In June of this year, Pavel Durov already wrote on Twitter that Apple and Google increase the price of mobile applications by 30% for all smartphone users in the world, thereby destroying startups and misusing their market position.
Now Durov published a detailed article on this topic (in Russian), noting that previously many Russian-language media misunderstood him and incorrectly translated his words from English.
Durov begins his story by saying that four years ago Telegram wanted to create a platform for game creators, where "developers from Eastern Europe could realize their talents by creating services for an international audience of Telegram." However, Apple got in the way of this idea:
“In 2016, Apple prohibited us from launching a gaming platform, citing its own rules. We had to remove the Telegram games catalog that we had already created and almost the entire platform interface – otherwise Apple threatened us with removing Telegram from the AppStore. ”
According to the founder of Telegram, the game catalog was banned for the same reason that Apple prohibits the installation of applications from any stores except the AppStore:
“Apple, taking advantage of its monopoly position, requires all application developers in the AppStore to transfer to it 30% of the turnover from the sale of any digital services. Digital services are, for example, fees for the applications themselves or premium features in them. In return, Apple gives developers nothing more than allowing their applications to be available to iPhone users.
Application developers spend significant resources on the creation, maintenance and promotion of their projects. They compete fiercely with each other and carry enormous risks. Apple does not invest almost any funds in creating third-party applications on its platform and does not risk anything, but it is guaranteed to receive 30% of their turnover. Developers on Android smartphones from Google are almost as sad.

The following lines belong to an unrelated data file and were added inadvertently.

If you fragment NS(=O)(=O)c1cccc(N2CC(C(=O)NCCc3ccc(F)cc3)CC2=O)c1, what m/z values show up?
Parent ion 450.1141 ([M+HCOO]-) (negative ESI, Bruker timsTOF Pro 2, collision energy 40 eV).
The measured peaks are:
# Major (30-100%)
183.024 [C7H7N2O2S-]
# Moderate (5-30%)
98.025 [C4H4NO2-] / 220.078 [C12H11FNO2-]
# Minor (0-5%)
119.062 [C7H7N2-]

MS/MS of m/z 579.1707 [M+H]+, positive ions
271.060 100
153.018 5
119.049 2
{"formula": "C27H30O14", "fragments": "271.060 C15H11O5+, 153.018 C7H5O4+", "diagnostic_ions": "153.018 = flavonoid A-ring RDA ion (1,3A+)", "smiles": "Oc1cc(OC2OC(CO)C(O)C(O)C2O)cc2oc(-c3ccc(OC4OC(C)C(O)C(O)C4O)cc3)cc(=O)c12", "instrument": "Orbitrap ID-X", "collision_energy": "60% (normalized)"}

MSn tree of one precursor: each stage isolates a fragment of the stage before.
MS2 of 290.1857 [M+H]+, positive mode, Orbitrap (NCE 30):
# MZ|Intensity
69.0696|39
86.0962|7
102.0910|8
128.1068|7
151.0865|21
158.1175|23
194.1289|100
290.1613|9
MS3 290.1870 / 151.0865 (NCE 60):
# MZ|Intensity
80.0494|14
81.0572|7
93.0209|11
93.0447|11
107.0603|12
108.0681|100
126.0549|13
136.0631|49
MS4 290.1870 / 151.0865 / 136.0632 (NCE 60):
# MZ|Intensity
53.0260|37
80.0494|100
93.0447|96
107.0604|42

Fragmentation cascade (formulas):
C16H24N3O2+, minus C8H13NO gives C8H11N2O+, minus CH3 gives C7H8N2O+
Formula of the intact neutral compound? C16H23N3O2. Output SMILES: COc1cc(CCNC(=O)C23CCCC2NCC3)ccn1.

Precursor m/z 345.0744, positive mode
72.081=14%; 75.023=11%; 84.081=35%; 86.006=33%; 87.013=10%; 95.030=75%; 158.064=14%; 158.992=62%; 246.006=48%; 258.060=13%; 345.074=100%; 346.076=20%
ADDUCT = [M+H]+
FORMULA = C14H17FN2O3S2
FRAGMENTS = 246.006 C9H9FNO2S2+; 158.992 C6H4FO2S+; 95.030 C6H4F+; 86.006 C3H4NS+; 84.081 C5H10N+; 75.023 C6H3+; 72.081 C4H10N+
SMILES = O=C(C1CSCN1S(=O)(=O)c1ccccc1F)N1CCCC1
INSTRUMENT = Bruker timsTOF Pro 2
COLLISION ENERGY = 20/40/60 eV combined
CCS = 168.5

The creators of applications have only two-thirds of the money they earned to pay salaries, hosting, marketing, licenses, state taxes. Often this is not enough to cover all costs, and further price increases for users are impossible due to lower demand. Those projects that manage to remain profitable despite the 30% fee almost always bring less net income to their creators than the duopoly of Apple and Google, ”Durov writes.
Thus, Durov concludes that at present, almost all developers who sell premium and digital services to smartphone users are more likely to work for Apple and Google than for themselves. And if Google still allows users to install applications not from the Play Store, then Apple does not release users beyond its own ecosystem. The latter, according to Durov, was created for only one purpose – to collect 30%, which ultimately is paid by either users or developers.